Glioblastoma (Grade IV astrocytoma) is the most common and most aggressive of the primary malignant brain tumors in adults, and hence the primary target of drug development for intracranial malignancy. Currently, front-line treatment consists of a multi-modality approach that includes maximal surgical resection, adjuvant radiation therapy of 54-60 Gy with concurrent temozolomide at 75 mg/m2, 6 months of single-agent temozolomide at up to 200 mg/m2 with tumor treatment fields (TTF). This multimodal approach results in a median overall survival of 19.6 months in the intent to treat population. While this is an improvement, it is clear that radiation remains the most effective component of the combined approach with multiple randomized studies showing a 5 month improvement in survival with XRT alone compared to an additional 2.5 months with the addition of chemotherapy and 3 months for TTF.
Once a patient fails standard front-line therapy, prognosis is very poor. The only currently approved therapeutic for salvage treatment is bevacizumab, a recombinant humanized monoclonal antibody against VEGF with an associated median overall survival time of 8.7-9.2 months. After bevacizumab failure, survival is only approximately 120 days.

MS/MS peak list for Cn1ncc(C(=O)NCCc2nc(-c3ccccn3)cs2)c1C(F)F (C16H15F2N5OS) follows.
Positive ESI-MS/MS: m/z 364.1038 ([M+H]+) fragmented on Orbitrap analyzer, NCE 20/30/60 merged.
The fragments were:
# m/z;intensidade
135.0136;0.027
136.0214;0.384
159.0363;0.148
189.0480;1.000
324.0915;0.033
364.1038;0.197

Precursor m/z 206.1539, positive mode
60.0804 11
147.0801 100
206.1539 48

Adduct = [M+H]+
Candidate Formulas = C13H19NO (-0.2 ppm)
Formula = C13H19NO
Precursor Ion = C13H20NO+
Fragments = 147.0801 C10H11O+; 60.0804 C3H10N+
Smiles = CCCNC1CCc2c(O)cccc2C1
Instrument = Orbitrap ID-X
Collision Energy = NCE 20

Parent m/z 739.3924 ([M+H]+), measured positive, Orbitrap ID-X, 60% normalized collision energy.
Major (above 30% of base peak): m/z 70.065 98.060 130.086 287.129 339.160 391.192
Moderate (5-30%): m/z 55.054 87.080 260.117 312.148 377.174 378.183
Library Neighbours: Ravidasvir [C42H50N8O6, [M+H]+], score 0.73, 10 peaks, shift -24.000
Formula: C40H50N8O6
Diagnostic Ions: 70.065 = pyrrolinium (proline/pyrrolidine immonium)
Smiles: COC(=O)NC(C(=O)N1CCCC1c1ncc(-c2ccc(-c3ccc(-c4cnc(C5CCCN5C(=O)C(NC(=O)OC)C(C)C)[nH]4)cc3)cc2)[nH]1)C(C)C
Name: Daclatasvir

Rhenium-labeled nanoliposomes (RNL) have shown great promise in preclinical studies of glioblastoma that surpassed results typically seen with current standard treatment modalities such as oral temozolomide or intravenous bevacizumab. Glioblastoma remains incurable with limited benefit despite aggressive treatment. Investigation of RNL safety and tolerability is warranted.
RNL’s lipid nanocarrier is an essential component for radionuclide retention. The ability to treat the whole tumor is also greatly enhanced by the 2 millimeter average path length of the beta particle radiation which compensates for mild inhomogeneities in the CED dispersion of the nanoparticles within the tumor. The 2 millimeter pathlength means that therapy delivered to one cell has the potential of moving through 80 cell diameters since an average cell diameter is 25 microns (25 x 80 cell diameters = 2 millimeter pathlength). Another theoretical advantage for the local administration of rhenium-labeled nanoliposomes is that the glial originating cells of the tumor retain their phagocytic ability and may be actively ingesting the nanoparticles which would result in a specific targeting of glioblastoma cells as compared with normal glial and neuronal cells.